NEW YORK - Iran’s judiciary yesterday sentenced to death an imprisoned American convicted of espionage for the CIA, a punishment that shocked his family and was imposed against a backdrop of increasingly bellicose relations with the United States over the disputed Iranian nuclear program.
The sentence against the American, Amir Mirzaei Hekmati, 28, a retired Marine, was likely to become a new point of contention, and possible bargaining leverage, in Iran’s struggle against the West over its nuclear program. A tightening vise of sanctions, which threaten vital oil sales and with them Iran’s economy, has left Tehran feeling besieged and has pushed relations with the United States and its allies to the lowest ebb since the 1979 Islamic Revolution.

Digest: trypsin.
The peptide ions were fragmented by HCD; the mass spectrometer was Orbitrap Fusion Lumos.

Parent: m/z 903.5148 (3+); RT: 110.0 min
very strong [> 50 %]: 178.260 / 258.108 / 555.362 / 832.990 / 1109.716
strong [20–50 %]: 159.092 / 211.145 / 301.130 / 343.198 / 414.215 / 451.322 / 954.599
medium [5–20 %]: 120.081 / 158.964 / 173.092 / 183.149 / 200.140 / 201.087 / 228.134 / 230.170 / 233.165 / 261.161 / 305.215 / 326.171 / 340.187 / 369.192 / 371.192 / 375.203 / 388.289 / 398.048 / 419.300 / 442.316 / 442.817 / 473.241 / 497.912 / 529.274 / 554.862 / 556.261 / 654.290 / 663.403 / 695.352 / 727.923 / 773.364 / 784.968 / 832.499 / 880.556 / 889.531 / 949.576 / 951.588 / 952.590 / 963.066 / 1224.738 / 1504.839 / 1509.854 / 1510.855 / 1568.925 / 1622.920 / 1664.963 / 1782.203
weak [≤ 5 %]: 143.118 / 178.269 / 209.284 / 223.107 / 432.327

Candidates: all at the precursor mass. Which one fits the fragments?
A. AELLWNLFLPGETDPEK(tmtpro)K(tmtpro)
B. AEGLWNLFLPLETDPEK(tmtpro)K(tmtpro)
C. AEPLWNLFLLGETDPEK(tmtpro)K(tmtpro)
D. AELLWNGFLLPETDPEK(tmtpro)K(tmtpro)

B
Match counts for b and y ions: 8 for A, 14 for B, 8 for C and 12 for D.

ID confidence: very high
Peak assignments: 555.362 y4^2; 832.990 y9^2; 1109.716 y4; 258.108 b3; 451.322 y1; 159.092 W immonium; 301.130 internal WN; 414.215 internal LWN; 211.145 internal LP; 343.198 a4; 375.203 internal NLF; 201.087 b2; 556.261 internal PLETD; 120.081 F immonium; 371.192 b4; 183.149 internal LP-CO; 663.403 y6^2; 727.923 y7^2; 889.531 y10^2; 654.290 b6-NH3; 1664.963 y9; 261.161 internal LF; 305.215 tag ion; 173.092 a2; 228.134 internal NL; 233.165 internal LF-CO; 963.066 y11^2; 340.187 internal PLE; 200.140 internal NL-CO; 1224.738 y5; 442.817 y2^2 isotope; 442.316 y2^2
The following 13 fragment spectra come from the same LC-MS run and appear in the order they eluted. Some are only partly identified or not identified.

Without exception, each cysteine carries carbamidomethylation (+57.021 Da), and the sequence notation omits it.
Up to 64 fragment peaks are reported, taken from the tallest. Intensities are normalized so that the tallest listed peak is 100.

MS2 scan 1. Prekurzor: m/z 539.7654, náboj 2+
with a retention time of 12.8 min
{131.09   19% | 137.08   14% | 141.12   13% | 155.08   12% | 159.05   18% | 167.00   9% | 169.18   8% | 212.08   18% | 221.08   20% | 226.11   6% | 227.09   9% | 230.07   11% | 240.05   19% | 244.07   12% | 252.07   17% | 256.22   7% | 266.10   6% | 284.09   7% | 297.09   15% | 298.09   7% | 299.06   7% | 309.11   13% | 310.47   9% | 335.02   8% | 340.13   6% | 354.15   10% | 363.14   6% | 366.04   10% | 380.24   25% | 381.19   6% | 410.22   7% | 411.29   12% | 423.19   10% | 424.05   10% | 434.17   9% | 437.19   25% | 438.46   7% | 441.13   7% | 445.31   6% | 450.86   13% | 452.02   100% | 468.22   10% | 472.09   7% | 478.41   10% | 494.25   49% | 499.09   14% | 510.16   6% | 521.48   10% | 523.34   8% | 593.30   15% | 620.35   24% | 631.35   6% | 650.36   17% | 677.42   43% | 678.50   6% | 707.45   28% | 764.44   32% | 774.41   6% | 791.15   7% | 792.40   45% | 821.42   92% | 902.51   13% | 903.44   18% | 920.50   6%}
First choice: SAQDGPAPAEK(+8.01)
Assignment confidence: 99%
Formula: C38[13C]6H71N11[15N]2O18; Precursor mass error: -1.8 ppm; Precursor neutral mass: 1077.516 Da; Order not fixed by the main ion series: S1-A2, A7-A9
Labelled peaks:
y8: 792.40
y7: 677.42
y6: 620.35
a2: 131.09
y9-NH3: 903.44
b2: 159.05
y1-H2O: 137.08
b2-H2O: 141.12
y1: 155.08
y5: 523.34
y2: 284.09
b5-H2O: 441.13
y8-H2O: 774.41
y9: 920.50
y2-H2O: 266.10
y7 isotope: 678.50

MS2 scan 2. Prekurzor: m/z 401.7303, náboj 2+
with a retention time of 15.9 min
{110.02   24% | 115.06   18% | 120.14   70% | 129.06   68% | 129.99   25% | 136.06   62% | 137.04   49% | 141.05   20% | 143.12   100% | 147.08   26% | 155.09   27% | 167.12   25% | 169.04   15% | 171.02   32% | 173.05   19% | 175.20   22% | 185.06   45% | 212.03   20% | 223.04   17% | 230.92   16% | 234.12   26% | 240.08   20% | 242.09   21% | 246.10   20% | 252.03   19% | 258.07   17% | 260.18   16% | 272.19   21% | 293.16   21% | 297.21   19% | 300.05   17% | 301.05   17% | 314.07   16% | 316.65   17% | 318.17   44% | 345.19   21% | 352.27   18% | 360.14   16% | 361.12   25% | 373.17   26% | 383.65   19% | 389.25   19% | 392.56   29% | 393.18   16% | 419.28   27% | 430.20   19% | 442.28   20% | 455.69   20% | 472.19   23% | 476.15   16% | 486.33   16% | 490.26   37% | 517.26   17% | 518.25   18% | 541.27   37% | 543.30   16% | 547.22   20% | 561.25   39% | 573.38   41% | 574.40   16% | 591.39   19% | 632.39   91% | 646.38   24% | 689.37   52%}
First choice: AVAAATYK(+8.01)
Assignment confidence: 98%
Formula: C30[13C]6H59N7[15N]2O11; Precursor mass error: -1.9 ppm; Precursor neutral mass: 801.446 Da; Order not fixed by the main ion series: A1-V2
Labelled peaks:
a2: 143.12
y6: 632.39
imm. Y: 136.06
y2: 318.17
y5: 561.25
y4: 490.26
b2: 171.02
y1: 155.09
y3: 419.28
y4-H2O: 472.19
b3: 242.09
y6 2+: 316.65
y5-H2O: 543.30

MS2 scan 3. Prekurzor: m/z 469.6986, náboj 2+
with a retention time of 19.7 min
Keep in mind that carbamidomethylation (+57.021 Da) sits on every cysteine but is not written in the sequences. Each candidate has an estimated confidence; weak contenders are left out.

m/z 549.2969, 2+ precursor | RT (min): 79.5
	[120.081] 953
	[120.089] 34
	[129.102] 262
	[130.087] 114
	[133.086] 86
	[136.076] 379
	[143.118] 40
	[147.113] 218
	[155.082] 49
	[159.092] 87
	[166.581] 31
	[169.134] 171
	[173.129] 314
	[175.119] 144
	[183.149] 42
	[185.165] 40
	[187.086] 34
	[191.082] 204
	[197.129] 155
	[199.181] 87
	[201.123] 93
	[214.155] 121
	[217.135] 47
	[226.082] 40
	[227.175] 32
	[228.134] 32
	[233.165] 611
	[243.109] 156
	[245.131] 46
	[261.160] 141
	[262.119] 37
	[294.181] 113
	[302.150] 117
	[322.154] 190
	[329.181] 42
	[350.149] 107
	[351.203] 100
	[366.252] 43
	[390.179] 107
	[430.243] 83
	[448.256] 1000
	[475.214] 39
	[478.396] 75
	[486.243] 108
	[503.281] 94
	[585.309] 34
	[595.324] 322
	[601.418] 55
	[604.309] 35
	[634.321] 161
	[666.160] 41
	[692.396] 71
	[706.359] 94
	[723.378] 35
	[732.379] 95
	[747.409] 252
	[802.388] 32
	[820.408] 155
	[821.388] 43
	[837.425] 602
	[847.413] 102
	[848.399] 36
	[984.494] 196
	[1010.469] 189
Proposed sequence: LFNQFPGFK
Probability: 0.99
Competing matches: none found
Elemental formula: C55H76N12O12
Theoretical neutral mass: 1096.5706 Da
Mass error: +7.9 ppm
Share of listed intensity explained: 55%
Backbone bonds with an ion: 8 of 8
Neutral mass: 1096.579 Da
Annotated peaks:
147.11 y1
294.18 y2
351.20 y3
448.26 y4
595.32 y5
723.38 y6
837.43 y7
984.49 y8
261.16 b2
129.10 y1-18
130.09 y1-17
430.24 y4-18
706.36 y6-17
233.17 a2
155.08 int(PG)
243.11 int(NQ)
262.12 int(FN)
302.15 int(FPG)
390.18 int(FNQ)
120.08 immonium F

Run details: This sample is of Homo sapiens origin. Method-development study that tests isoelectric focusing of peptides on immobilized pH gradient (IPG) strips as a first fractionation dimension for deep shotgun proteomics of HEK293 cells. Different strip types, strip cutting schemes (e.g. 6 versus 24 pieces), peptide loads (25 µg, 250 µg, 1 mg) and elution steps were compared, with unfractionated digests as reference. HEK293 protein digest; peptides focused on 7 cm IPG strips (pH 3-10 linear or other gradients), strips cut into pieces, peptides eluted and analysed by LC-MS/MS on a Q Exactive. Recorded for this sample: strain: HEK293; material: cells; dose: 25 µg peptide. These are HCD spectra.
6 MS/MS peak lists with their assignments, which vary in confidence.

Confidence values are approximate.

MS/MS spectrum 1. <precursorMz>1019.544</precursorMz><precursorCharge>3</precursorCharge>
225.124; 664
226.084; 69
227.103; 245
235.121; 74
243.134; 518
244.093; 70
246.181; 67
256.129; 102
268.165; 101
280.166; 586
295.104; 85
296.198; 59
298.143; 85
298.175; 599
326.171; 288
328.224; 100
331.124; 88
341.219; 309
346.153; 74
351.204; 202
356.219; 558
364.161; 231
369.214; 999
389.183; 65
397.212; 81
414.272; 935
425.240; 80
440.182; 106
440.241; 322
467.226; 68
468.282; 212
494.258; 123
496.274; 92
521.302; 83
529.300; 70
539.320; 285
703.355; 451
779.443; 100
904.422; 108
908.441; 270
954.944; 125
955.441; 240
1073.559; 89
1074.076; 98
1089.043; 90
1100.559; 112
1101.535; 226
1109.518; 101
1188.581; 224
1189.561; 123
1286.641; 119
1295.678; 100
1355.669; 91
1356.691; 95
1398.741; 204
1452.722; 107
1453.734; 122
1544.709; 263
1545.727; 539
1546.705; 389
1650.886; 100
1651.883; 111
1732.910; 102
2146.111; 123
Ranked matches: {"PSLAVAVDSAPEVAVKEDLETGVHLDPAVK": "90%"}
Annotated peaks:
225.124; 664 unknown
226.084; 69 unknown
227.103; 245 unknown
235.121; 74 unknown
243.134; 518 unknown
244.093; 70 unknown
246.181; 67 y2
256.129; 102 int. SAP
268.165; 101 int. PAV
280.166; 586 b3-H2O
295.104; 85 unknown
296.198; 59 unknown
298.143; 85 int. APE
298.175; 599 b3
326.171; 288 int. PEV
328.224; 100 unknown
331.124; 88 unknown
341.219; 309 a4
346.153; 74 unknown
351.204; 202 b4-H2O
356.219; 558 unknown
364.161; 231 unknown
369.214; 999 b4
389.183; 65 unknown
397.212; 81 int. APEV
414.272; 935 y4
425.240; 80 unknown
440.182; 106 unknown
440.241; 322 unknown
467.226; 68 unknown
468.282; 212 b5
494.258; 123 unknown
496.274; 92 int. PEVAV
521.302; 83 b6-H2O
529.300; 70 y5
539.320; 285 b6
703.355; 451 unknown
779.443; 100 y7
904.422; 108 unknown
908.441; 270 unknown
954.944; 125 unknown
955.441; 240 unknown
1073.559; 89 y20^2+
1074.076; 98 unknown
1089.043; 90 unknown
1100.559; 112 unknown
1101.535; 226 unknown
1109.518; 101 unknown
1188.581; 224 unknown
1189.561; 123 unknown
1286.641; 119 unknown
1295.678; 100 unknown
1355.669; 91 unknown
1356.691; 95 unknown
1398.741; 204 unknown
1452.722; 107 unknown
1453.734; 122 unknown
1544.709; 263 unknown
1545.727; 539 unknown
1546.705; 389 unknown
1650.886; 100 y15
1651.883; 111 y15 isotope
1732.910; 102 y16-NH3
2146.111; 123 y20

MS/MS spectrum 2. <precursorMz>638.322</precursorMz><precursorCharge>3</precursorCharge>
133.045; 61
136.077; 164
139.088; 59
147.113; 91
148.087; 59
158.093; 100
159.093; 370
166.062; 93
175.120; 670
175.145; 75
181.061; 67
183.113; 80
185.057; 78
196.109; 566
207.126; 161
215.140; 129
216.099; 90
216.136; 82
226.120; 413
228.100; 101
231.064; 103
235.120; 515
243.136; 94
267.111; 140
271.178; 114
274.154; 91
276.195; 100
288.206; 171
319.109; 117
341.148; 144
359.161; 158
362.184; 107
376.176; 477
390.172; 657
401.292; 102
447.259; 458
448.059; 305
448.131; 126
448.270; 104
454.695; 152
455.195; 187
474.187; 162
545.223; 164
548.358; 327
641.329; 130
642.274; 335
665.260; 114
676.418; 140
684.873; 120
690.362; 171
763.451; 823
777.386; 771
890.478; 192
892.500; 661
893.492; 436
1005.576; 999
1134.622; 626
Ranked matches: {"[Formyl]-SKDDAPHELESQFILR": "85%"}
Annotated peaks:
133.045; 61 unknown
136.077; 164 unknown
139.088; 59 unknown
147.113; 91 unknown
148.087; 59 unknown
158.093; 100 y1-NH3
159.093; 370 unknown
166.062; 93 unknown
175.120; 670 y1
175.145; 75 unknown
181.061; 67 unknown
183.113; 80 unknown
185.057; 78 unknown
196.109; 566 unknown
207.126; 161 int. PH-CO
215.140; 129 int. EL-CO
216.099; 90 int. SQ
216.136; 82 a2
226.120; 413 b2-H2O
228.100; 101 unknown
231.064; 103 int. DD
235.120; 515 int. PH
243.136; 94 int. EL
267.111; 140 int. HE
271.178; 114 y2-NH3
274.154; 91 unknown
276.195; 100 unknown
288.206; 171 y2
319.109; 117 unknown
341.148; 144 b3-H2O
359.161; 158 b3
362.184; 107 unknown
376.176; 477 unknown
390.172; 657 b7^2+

In retaliation, Tehran announced on Sunday that it had begun to enrich uranium at a second site, after having threatened to close the Strait of Hormuz to shipping, a measure that would severely curtail oil shipments.
The details of the case against Hekmati have been cloaked in secrecy since he was detained in August in Iran, to which his family said he had traveled to visit his grandparents. Official confirmation that he was even in Iranian custody was not provided until last month. The White House and the State Department, noting that Iranian prosecutors have a history of coercing confessions, denied that Hekmati was a spy and called for his immediate release. The CIA declined to comment.
Tommy Vietor, a spokesman for the White House’s National Security Council, said, “We strongly condemn such a verdict and will work with our partners to convey our condemnation to the Iranian government.’’
Iran has a record of arresting and convicting Americans suspected of spying, then freeing them later after bail money has been paid. But rights activists said Hekmati’s case was the first in the nearly 33-year history of estranged relations with the United States in which Iran’s Islamic authorities had ordered the execution of a US citizen.